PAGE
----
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FOURTH TABLEAU

10. Rosin’as Chamber.-Dr Bartolo, who has closed carefully the windows and blinds, makes Rosina sit down, and he orders her to work at her embroidery; then he enters his own room and proposes to himself to watch with the greatest care. As soon as he has gone, Rosina lays down her work and begins to write a letter intended for Almaviva. At the same moment Figaro introduces himself into the room through the window, and brings a letter to her from the Count, forewarning her of his visit. She gives to Figaro the letter which she was writing, and the barber, hearing Bartolo returning, disappears through the window.

11. Bartolo returns and has a scene with Rosina, having discovered some ink on her fingers. She assures him that she has written nothing, but the old fox shows her the pen still full of fresh ink, and while Rosina is protesting that she has used the pen to trace over the design of her embroidery, Bartolo counts the leaves of letter-paper put upon her table and makes her confess that there are but five sheets on the table where there were originally six. It is then impossible to deny it. A stormy scene takes place, but it is interrupted by the arrival of Almaviva, disguised as a soldier.

12. Almaviva presents to Bartolo his lodging certificate. A comical scene, during which the Count, while trying to counterfeit drunkenness, attempts to pass a letter to Rosina. After several fruitless attempts he finally succeeds. Bartolo refuses to receive the soldier, his profession of doctor exempting him from lodging men in the army. He drives Almaviva’s letter while she had observed Bartolo watch her, hastens to take out the letter of the Count, which she hides under a blotting case, and to substitute for it the letter which she had received that morning from her cousin.

13. Bartolo, after having driven away Almaviva, scolds Rosina and asks for the letter. She firmly refuses, and after an exhaustive altercation pretends that she feels ill. Bartolo, in great fright at first, seeks smelling salts to revive her, but he changes him mind and strives to profit from her fainting fit by reading the letter which she has concealed. He takes it from her corsage and smiles with pleasure when he finds that he has been mistaken and that the letter is wholly insignificant. He puts it back into Rosina’s corsage, laughing still at his foolish fear and reproaching himself for his brutality. He makes Rosina revive by throwing himself on his knees and begging pardon. The latter, laughing up her sleeve, says to him: “You are very anxious to see this letter,” and she offers it to him. Bartolo refuses to read it this time, protesting that he has faith in her word. Then he sends her to her bedroom, while advising her to take a rest after such exciting scenes.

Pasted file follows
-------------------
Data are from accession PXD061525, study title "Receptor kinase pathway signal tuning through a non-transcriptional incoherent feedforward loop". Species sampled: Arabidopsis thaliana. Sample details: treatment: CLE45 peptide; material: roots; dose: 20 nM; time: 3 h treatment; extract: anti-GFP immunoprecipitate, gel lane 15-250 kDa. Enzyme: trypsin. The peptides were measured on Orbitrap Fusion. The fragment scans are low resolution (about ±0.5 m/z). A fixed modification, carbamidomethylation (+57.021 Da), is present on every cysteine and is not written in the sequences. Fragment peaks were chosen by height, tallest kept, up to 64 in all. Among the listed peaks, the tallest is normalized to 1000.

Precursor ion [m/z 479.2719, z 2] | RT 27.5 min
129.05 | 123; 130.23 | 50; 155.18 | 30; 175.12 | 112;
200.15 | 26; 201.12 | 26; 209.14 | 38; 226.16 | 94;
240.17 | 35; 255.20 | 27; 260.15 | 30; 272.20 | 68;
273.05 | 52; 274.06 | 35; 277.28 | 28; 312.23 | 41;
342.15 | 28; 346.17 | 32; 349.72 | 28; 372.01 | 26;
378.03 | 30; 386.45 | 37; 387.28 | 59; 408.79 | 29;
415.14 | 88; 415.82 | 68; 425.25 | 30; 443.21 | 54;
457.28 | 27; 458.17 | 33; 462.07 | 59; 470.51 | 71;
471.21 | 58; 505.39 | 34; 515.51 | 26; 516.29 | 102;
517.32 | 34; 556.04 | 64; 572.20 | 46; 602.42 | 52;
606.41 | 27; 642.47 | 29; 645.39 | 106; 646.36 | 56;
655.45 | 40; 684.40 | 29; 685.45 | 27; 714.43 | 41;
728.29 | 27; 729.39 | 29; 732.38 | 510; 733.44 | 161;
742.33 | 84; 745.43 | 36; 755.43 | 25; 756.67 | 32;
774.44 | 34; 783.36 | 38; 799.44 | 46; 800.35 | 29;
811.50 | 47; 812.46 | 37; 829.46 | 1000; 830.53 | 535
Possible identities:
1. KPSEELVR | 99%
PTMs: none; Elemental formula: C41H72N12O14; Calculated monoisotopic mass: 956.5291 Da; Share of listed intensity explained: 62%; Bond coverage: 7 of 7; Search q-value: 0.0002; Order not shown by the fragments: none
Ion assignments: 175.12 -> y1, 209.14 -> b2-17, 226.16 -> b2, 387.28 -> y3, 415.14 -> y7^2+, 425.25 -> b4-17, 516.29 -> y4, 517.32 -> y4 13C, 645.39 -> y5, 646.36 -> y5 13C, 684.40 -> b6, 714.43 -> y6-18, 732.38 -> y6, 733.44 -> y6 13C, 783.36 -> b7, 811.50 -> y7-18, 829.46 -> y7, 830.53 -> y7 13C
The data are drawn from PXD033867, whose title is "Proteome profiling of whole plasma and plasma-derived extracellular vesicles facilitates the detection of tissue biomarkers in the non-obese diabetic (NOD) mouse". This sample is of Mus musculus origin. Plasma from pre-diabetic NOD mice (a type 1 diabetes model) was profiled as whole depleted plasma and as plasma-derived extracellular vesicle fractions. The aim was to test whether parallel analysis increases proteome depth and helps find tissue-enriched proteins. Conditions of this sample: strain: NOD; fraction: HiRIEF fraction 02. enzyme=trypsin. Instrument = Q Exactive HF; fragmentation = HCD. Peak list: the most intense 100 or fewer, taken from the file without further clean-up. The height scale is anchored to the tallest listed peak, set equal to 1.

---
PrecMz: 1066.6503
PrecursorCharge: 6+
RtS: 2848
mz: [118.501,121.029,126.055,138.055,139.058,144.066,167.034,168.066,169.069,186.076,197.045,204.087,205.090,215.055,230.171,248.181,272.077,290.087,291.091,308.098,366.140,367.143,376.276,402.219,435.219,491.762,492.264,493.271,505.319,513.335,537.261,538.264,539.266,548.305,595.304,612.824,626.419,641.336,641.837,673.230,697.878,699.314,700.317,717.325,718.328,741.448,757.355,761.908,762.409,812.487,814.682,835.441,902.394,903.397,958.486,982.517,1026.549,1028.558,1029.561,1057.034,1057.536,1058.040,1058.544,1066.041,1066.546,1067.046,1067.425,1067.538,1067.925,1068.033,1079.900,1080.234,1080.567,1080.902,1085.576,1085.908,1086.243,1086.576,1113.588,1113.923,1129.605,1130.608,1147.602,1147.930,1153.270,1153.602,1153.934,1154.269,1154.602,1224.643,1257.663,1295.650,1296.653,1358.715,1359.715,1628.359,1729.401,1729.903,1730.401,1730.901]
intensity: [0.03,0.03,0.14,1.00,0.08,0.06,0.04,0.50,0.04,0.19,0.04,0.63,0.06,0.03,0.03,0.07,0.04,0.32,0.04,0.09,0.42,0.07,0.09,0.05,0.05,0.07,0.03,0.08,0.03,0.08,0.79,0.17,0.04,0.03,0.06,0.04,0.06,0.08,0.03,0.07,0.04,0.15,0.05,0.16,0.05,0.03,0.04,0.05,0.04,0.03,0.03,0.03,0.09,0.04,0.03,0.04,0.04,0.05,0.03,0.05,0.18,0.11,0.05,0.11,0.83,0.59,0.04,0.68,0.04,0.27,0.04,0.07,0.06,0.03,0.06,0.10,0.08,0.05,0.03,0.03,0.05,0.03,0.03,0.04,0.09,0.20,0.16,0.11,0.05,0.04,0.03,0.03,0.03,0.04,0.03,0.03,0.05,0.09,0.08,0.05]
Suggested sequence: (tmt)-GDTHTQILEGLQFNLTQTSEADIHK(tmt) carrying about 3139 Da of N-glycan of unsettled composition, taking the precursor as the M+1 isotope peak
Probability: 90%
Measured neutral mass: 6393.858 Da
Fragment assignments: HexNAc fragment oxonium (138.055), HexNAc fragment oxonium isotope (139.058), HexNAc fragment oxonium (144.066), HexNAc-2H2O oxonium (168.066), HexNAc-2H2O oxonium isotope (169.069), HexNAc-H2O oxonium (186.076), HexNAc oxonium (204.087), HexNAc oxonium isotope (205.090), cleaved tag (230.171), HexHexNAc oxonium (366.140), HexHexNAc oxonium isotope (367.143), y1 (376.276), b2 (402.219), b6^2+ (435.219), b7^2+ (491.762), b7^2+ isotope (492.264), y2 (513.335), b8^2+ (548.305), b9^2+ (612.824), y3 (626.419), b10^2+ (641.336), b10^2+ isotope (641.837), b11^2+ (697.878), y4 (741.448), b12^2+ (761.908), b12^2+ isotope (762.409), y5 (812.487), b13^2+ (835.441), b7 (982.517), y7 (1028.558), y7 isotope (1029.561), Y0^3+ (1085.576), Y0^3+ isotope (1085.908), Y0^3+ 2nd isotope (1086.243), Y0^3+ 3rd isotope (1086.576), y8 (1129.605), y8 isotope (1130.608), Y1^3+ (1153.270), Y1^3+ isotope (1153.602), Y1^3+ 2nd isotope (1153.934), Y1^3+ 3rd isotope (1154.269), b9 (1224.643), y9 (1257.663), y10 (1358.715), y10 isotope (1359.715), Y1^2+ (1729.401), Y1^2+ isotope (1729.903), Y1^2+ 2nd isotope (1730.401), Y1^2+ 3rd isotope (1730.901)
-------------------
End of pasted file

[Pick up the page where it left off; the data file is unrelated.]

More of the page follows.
14. At this moment somebody knocks at the door and Bartolo goes to open it. Entry of Master Basil, organist and singing teacher of Rosina, friend and adviser of Bartolo, a false, mercenary and wicked man. Bartolo relates to him his troubles and his fears, and says that if he should meet the lover of Rosina he would will him. “Take care,” cries the hypocritical Basil, “that would throw you into a bad mess.” Then he relates to the downcast Bartolo that the best means of ridding one’s self of a troublesome enemy is to employ calumny. “Calumniate, calumniate, something will always come out of it. And calumny which has begun to slip into one car very, very softly, will soon swell into a crescendo and finally crush the victim.” “What chattering is that?” cries out Bartolo, “you have not so many affairs that you cannot go to my notary and tell him to come here this evening to sign my marriage contract?” “At your orders,” replies Basil.
Then Bartolo offers a purse to Basil, but he blandly refuses it. He retires while extending his hand behind his back to accept the money, with a protest against taking it. Bartolo then says to Basil: “I accompany you.” He puts on his cloak and his hat. Amusing exit, in which the two personages overwhelm each other with polite deference in wishing not to go out first. Basil goes out last, but he is obliged to double up in order to go under the doorway, which is far too low for his tall figure and his enormous hat. During all of this scene Figaro, who entered by the window, has hidden himself so as to hear the conversation. He tells Rosina of the intentions of her tutor and promises her to strive to prevent her marriage with Bartolo.

FIFTH TABLEAU

15. The Public Place.-One sees Bartolo and Basil come out of the house of the doctor. The latter orders his servants, l’Eveillé and La Jeunesse, to station them selves together at the door and not to let anybody enter during his absence. As soon as Basil and Bartolo are gone Figaro leaps from Rosina’s balcony into the street, and approaching the two lackeys, of whom he is the regular physician, he solicits them to take some medicine, which he offers them while he tells them that they do not look well. He gives to one a sleeping powder and to the other a medicine for sternutation. The two unfortunate footmen begin immediately the one to yawn, the other to sneeze continually. Figaro nearly bursts with laughter, but when he sees Bartolo returning he conceals himself in the place.

16. Bartolo asks his footmen what happened in this absence, but neither of them is able to reply, the one yawns and the other sneezes alternately. Bartolo, in a rage, drives them into the house and follows after them.

17. Figaro then makes a sign to Count Almaviva, who enters concealed in a new disguise which Figaro declares to be superb. Figaro knocks at Bartolo’s door. La Jeunesse opens. Figaro presents Almaviva under the name of Don Alonzo, pupil of Basil, who comes in the place of his master, who is ill and in bed, to give the singing lesson to Rosina. La Jeunesse leads in Almaviva, who enters followed by Figaro.

SIXTH TABLEAU

18. The Singing Lesson.-Arrival of Figaro and Almaviva, the latter disguised as a singing teacher. Bartolo learns with surprise of the illness of Basil, who has left but a few hours ago. Suspecting some farce, he insists that the lesson shall take place in his presence. He seats himself in an arm chair and orders the professor to begin the lesson. Rosina sings, Bartolo beats the time and quietly falls asleep. The two lovers approach and hug one another behind the old man’s back. Bartolo awakening. Rosina and Almaviva suddenly start up and begin to sing. The same play is renewed a second time, when suddenly, to the amazement of all, Basil appears in person to give the singing lesson.